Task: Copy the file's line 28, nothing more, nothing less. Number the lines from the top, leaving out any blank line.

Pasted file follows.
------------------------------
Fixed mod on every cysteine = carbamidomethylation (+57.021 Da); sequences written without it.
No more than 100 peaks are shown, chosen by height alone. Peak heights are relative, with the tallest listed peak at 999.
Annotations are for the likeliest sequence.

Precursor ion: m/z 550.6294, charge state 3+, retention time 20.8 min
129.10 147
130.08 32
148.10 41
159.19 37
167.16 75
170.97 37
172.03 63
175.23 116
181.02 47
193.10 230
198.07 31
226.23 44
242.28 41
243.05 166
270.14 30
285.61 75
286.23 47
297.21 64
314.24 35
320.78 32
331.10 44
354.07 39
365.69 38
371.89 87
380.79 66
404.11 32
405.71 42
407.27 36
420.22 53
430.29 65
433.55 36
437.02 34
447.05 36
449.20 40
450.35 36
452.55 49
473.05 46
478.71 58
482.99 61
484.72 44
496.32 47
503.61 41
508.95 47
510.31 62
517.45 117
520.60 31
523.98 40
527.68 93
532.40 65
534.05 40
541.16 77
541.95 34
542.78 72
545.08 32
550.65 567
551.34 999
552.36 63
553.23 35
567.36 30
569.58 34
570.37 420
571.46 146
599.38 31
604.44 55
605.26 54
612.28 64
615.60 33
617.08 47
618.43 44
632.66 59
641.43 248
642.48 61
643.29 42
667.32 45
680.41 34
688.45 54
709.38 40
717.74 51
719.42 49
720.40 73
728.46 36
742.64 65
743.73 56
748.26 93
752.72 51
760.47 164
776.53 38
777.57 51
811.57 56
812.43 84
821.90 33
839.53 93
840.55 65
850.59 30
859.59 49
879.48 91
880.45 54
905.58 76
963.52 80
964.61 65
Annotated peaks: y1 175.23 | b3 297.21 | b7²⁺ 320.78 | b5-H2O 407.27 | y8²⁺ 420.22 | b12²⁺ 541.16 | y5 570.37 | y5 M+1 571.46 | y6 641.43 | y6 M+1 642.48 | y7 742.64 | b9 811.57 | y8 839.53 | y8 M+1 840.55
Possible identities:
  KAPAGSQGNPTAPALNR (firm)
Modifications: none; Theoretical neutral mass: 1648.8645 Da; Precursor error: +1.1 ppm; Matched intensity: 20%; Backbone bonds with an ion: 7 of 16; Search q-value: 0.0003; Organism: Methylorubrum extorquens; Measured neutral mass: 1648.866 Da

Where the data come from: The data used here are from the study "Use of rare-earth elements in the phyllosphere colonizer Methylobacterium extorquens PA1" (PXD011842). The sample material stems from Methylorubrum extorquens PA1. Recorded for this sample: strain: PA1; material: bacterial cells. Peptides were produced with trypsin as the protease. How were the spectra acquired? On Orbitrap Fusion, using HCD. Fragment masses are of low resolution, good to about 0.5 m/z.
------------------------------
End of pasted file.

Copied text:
371.89 87